Often the three of us have found ourselves extending an arm down to some hapless soul clinging to crumbling soil. Imagine the horror we felt at those times when our efforts failed and we found ourselves hoisting up a disinterred skeleton while the unrescued person went plummeting to a suffocating death.
When successful, we received showers of thanks and praise, though these words faded when we met this relief with cold indifference. Besides, the person could no longer say for sure which of us had saved him. As triplets, our faces have become all the more indistinguishable through time and age. No one calls us anything but the Scale Brothers.
Undertakers, remember. Our lifelong business with bodies buried beneath should shed light on our preference for this term. You made some ill-conceived joke about this word when you came in to discuss final arrangements.
“Why not call yourself a funeral director?” you asked.
The face across the desk from you likely winced at that term. The response you received mentioned our mistrust of contemporary terminology. We direct nothing. We undertake a task. We get the job done.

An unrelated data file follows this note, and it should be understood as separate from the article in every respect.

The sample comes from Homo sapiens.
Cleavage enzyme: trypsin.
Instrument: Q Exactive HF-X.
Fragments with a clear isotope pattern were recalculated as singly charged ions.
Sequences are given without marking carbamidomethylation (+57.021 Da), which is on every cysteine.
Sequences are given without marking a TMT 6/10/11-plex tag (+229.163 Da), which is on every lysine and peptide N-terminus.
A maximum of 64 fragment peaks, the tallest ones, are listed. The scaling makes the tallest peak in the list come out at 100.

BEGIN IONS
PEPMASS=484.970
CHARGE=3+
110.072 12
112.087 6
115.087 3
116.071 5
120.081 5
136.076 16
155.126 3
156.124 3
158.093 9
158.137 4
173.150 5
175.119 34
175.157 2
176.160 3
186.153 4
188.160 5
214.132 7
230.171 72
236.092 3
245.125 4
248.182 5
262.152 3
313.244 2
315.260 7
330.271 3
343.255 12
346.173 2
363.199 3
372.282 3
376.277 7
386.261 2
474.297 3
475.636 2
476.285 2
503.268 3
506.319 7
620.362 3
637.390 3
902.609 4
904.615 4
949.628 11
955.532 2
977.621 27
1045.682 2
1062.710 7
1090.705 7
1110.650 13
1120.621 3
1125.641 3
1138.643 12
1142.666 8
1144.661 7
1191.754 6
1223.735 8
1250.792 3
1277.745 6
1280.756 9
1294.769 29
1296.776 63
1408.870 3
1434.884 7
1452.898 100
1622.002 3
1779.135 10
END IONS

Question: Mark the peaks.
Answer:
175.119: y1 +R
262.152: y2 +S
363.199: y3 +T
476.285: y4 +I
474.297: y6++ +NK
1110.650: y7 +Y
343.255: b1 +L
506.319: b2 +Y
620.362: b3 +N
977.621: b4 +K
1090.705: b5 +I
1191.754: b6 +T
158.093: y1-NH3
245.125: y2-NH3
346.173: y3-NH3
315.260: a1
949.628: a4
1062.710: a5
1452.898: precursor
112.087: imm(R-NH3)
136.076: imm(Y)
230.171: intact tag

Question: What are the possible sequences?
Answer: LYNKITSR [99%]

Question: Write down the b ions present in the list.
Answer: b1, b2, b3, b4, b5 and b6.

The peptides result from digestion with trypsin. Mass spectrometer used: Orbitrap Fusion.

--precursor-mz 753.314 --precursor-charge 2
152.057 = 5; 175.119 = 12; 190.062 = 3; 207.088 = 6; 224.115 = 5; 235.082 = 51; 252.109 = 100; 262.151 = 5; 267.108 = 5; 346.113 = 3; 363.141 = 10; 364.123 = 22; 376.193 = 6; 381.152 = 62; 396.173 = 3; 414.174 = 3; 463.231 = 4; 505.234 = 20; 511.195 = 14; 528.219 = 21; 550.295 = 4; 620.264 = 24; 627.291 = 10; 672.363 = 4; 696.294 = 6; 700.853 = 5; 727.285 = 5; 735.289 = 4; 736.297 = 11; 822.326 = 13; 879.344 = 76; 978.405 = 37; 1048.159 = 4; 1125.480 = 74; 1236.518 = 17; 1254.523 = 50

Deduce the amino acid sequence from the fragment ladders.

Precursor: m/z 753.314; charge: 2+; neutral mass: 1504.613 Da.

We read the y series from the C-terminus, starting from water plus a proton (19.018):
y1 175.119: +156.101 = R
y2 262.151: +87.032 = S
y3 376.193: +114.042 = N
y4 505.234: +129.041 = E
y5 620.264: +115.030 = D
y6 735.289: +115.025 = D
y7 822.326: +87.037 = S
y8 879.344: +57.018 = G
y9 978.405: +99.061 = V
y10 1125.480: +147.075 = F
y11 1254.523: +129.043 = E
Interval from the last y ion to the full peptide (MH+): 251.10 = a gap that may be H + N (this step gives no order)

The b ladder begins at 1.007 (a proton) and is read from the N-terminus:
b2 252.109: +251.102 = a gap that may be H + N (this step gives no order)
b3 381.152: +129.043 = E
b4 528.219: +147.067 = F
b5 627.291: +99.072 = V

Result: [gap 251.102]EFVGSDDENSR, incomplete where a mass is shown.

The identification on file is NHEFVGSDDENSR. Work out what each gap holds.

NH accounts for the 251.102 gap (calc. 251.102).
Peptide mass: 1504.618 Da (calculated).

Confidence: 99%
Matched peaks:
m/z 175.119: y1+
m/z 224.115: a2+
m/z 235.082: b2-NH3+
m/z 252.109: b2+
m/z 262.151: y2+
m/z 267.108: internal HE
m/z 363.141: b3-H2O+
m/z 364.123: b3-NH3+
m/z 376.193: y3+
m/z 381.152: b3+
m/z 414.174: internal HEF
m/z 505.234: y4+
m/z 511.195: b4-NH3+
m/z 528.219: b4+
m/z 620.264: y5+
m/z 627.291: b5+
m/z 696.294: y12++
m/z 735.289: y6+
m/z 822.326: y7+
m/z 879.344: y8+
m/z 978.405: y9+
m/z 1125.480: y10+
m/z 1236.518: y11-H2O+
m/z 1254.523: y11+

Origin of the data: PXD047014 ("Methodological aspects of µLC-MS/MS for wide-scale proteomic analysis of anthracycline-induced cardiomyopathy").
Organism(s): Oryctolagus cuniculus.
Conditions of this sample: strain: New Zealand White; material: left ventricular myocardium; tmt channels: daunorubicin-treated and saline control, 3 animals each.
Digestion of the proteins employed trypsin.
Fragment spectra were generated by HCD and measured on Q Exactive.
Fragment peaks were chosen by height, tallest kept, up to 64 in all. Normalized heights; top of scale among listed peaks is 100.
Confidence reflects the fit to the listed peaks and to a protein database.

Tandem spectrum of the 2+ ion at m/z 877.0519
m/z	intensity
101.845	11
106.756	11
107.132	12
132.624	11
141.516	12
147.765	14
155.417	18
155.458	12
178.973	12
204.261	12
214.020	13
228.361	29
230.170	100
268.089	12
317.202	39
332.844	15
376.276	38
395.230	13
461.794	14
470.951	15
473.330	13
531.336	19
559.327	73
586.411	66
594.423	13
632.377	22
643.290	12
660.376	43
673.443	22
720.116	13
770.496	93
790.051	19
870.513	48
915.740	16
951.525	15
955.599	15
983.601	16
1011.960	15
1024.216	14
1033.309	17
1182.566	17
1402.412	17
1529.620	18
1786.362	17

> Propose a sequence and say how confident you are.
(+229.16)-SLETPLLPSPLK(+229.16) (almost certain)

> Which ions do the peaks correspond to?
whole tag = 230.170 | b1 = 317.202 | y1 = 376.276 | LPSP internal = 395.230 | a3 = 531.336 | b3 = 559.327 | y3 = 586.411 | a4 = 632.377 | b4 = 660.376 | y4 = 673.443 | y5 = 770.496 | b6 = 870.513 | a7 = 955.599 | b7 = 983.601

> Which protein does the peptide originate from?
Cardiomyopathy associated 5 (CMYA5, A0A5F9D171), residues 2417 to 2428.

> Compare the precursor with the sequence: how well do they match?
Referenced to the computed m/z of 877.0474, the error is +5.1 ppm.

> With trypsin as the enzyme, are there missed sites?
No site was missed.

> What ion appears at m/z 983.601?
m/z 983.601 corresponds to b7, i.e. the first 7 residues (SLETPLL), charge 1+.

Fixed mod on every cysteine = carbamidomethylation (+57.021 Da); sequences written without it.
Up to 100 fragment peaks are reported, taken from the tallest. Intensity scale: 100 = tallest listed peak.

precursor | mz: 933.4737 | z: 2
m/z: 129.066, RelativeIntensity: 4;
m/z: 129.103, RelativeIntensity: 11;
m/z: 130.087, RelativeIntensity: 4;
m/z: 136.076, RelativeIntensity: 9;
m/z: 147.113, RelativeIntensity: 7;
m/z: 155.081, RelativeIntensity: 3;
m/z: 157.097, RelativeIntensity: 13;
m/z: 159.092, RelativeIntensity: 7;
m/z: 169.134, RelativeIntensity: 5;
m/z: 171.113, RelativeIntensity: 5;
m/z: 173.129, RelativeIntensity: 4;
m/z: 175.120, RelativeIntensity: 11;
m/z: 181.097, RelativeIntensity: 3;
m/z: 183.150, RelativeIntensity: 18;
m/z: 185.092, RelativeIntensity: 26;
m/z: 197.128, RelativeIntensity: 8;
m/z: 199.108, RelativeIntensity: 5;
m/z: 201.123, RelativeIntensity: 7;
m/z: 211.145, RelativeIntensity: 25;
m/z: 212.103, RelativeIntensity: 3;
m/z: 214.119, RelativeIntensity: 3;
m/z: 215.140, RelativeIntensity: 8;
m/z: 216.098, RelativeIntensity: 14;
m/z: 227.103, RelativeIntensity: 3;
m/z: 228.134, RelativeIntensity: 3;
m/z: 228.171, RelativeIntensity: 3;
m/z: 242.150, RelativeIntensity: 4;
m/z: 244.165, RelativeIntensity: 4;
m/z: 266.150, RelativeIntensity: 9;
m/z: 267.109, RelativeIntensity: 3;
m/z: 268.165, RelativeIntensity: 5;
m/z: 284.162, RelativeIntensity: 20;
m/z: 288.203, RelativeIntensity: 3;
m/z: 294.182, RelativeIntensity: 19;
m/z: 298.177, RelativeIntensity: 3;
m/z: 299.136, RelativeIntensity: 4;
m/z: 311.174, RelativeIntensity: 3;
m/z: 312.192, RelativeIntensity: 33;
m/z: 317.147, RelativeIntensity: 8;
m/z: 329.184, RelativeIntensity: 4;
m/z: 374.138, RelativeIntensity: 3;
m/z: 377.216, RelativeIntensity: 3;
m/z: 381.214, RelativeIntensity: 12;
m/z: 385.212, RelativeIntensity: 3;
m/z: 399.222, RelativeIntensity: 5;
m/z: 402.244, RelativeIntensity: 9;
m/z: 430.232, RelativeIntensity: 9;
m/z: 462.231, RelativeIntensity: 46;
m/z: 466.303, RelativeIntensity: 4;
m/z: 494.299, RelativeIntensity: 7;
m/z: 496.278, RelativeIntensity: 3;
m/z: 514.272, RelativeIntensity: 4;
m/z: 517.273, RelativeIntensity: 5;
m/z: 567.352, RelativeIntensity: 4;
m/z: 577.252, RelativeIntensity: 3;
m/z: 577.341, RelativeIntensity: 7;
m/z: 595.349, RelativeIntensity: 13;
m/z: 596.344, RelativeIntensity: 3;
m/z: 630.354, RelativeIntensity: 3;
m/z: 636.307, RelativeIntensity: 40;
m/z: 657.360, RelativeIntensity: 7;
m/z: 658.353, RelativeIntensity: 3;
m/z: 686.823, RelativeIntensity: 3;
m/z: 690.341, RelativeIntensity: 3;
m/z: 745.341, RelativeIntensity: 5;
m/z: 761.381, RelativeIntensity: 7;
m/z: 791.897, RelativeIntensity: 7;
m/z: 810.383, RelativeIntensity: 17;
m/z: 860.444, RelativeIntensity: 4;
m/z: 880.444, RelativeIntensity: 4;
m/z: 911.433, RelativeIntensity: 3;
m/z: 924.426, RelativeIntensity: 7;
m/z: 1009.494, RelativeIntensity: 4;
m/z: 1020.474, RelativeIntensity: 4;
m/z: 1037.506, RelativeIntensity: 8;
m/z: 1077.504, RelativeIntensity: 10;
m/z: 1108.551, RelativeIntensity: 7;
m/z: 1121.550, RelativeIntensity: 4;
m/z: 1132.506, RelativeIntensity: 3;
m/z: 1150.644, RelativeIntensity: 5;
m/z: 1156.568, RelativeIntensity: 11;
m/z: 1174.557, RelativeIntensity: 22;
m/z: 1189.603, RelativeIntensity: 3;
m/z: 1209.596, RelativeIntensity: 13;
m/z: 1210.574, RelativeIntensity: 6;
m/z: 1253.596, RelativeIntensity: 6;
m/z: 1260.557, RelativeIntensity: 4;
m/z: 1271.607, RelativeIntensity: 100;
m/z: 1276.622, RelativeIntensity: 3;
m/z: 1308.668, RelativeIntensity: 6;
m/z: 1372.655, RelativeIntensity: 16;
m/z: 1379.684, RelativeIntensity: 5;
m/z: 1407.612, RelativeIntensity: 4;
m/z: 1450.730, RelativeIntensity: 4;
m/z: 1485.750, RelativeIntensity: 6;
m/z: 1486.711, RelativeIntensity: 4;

Your husband has died. Unexpectedly, one might have added, but that would have sounded like a question, and we do not do the work of law officers. Instead, we promised to bury him for you. We would make room in the sagging cemetery beyond our doors and hope that the earth did not crumble beneath you when you came to bring flowers.
That’s when you made your joke. “Marty’s not going under. He wants to be cremated. You can undertake anyone else, but not my Marty.”
Such grief-stricken words. Did the bony face across from you show no sympathy? You must wonder if those rheumy eyes can no longer sparkle or if the aged muscles can no longer hold the lips in the sad smile modern life leads one to expect. The dearly departed are our labor. We undertake a task, after all, and your Marty was our task.
“Cremation,” you said. “That’s what Marty wanted. That’s what I want, too.”
So the question came: “Did he have a pacemaker?”